What it Takes to Train as a GB Decathlete with Ben Gregory
With the road to #Rio2016 in full swing, we caught up with Bio-Synergy ambassador Ben Gregory who helped us highlight what it takes to compete at the highest level.
Most people will be familiar with athletics from the track and field centrepiece at the Olympics. Of All the athletic disciplines contested none will challenge the overall athleticism of its competitors as uncompromisingly as the decathlon. Over two gruelling days, decathletes will test their limits in 10 track and field events, each emphasising a different aspect of fitness—from endurance (the 1,500 meter) to brute strength (the shot put) to explosive power (the high jump). Athletes in other sports will rack up more medals, and the USA Basketball squad will dominate headlines, but only the decathlon champion will be awarded the title of World’s Greatest Athlete along with the gold. Just completing the event requires superhuman effort.
A typical training week consists of multiple technical sessions, a few running sessions, circuit training & weights strength & conditioning sessions. With 10 events to train for and only 7 days in the week, it’s a full-time job. Often a day of training will be split over two sessions eg:
AM – Gym, shot put drills & practice, Long Jump & circuit.
Rest & treatment with Physio or massage therapist.
PM – back to the track for some technical speed work & longer running sessions followed by more circuits.
I have been competing internationally in the decathlon for over 5 years and have had my fair share of niggles and injuries, it’s a balancing act staying healthy whilst trying to push yourself & the sessions in order to gain the necessary improvements.
Some of the toughest running sessions are the speed endurance sessions and I’m frequently sick after pushing myself to the limits. If you want to give one a go:
Try 8 x 200m 3mins recovery (just enough time to walk across the infield to the 200m start for the next rep) the first 2 reps are a freebie – no lactic, by 3, 4, 5 each rep gets progressively harder and you feel like each rep is dramatically longer! 6, 7 & 8 takes guts to make it back to the start line and real grit & determination to hold your form and not let the times slide. Good luck! (Make sure a sufficient warm up is completed you need to ready & firing rep 1).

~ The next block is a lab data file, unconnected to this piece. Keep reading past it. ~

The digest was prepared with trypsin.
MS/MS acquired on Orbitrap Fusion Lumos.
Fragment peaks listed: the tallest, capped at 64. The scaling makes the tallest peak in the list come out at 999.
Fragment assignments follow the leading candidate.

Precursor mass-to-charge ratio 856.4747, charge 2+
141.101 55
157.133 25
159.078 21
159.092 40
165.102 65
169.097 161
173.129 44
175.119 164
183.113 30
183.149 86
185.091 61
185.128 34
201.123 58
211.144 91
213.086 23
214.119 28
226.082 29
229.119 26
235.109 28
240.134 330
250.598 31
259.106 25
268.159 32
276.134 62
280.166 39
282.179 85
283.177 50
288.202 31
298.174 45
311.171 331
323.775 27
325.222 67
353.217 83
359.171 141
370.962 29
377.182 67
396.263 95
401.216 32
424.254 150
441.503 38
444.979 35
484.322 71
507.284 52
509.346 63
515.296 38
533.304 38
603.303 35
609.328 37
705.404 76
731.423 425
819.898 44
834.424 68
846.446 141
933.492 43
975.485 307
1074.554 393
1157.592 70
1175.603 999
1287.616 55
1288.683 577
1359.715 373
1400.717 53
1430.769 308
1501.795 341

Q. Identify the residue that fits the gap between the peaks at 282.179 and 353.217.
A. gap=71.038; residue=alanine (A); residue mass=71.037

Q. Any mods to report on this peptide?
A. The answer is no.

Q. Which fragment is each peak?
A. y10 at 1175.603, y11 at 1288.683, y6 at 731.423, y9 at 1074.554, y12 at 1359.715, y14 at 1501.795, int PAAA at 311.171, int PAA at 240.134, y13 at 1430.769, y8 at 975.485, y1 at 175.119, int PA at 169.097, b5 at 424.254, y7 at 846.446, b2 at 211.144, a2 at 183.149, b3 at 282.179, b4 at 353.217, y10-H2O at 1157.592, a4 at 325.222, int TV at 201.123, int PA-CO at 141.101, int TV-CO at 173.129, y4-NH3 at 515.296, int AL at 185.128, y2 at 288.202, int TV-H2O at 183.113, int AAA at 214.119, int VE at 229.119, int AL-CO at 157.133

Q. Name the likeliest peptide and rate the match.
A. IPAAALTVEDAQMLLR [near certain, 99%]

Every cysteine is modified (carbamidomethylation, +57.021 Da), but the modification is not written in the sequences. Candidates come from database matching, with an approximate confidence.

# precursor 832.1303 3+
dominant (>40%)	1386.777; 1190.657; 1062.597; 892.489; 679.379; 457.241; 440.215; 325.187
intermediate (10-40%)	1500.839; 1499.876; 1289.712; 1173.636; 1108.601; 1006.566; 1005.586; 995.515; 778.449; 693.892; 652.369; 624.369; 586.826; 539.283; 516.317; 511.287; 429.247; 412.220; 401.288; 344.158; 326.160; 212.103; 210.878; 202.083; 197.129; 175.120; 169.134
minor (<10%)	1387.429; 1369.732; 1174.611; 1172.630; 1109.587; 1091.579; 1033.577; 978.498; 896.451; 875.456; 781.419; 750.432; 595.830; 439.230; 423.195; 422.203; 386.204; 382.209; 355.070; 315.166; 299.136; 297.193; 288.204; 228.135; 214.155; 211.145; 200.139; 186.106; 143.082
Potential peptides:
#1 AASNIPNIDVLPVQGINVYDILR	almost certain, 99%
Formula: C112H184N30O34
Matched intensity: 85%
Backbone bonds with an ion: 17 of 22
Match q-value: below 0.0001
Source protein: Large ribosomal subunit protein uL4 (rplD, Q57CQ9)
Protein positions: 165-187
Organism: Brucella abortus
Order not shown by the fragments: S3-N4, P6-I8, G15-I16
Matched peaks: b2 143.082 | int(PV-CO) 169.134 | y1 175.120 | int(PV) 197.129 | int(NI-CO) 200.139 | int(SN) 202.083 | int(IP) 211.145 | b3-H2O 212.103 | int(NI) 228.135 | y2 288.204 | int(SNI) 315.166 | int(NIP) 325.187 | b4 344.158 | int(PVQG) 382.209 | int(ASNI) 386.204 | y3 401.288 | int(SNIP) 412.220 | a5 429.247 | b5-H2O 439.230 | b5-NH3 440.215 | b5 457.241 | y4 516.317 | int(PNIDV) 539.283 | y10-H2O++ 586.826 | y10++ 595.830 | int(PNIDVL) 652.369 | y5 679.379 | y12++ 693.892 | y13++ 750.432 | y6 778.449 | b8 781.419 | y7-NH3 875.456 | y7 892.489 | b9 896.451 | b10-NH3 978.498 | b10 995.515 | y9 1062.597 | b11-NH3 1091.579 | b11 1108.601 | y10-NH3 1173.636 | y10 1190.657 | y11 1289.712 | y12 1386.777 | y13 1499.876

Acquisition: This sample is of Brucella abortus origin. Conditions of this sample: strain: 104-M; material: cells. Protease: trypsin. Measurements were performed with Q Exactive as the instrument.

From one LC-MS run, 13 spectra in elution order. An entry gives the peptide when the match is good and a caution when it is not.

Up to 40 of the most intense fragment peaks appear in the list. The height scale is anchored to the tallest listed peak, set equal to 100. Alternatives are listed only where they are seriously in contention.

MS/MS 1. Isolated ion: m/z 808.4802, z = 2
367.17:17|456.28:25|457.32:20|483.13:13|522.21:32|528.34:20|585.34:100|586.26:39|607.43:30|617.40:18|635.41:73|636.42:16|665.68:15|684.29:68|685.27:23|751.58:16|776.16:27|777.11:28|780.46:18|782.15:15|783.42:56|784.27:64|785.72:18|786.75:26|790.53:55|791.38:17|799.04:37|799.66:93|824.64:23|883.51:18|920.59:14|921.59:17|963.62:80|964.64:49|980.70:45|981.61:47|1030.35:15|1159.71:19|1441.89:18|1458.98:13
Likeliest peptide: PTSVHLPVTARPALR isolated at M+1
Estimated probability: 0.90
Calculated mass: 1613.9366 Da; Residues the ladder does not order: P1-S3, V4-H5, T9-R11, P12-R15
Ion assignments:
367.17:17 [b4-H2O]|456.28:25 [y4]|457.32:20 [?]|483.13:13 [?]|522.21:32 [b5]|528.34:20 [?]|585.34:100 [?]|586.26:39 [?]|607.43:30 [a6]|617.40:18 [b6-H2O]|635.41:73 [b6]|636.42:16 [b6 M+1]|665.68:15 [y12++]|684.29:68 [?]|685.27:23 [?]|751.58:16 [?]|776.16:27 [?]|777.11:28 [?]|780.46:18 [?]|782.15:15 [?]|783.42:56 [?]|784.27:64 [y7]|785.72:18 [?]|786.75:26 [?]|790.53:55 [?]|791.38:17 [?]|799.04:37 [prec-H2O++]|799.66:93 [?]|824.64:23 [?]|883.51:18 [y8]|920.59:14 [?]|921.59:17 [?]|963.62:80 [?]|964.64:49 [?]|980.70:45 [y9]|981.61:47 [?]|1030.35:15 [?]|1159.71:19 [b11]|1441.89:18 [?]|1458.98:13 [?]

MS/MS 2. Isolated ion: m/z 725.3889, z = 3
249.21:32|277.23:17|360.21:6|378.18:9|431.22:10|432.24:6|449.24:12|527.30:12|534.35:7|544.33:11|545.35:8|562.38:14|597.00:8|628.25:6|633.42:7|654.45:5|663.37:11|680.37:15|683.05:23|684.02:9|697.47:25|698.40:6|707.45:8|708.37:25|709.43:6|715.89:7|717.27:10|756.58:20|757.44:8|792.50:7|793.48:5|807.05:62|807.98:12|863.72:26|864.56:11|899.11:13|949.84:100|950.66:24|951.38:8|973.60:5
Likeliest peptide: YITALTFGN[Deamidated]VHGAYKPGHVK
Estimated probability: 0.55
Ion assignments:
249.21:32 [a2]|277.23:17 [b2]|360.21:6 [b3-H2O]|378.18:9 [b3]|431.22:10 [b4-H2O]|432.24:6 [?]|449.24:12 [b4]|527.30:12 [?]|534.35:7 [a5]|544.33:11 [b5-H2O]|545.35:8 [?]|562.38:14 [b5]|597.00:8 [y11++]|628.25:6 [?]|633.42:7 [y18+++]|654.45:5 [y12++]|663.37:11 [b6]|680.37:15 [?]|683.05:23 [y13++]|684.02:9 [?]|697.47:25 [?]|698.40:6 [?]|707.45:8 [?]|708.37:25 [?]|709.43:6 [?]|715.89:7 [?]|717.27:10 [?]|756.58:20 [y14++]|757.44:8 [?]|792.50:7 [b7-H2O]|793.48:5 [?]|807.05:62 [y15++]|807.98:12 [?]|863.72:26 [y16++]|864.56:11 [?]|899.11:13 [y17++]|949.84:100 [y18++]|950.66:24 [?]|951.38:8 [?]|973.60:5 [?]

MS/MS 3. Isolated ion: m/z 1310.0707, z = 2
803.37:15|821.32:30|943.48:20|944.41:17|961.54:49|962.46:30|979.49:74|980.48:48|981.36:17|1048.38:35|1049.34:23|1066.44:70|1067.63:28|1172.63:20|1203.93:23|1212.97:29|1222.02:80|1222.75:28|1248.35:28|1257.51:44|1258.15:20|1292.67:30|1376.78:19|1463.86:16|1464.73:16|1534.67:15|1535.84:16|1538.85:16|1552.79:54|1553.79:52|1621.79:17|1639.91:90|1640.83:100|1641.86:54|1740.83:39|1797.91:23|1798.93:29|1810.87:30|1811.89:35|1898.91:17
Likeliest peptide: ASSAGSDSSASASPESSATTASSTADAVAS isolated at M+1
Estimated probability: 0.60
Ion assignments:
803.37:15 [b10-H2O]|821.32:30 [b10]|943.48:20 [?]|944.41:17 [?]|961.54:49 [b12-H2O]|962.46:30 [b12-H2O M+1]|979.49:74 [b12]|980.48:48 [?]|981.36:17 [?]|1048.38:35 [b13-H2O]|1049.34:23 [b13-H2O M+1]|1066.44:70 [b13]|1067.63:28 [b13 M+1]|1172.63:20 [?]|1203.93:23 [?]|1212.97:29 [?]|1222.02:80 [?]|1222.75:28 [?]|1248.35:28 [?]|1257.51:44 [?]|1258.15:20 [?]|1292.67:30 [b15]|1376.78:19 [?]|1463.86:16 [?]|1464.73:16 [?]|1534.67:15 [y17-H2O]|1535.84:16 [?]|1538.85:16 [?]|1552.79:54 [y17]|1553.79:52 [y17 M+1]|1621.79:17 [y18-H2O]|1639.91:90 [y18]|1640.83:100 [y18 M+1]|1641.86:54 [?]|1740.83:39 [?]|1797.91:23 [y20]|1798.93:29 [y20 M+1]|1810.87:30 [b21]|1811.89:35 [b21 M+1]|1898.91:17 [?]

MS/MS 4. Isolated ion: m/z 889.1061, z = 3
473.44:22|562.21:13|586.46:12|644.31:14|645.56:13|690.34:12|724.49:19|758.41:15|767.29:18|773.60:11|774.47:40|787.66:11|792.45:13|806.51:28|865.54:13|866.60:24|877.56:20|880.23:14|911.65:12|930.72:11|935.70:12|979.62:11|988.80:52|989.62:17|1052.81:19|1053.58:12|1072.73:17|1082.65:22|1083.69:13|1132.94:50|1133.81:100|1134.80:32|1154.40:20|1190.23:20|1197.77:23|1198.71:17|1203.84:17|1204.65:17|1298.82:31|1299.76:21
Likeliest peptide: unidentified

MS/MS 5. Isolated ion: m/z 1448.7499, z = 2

One of the reasons it’s easy to stay motivated in the decathlon is put perfectly by the current world record holder Ashton Eaton, he is currently Nike poster boy in all the stores and magazines.
“There’s never going to be a decathlon that you’re going to have 10 events that you’re satisfied with. You’re always, always going to be dissatisfied with something, and that always draws you back to try to retry that the next time you do a decathlon. It’s like you go for the perfect 10.” Ashton Eaton world record holder.
Diet and nutrition are vitally important when your training and even more when you are competing. Athletes energy levels cannot afford to drop off and cause a dip in performance.
I would also hydrate throughout the session with pomegranate flavour Bio-Synergy Skinny Water. I love the taste and it’s packed with good stuff for weight management.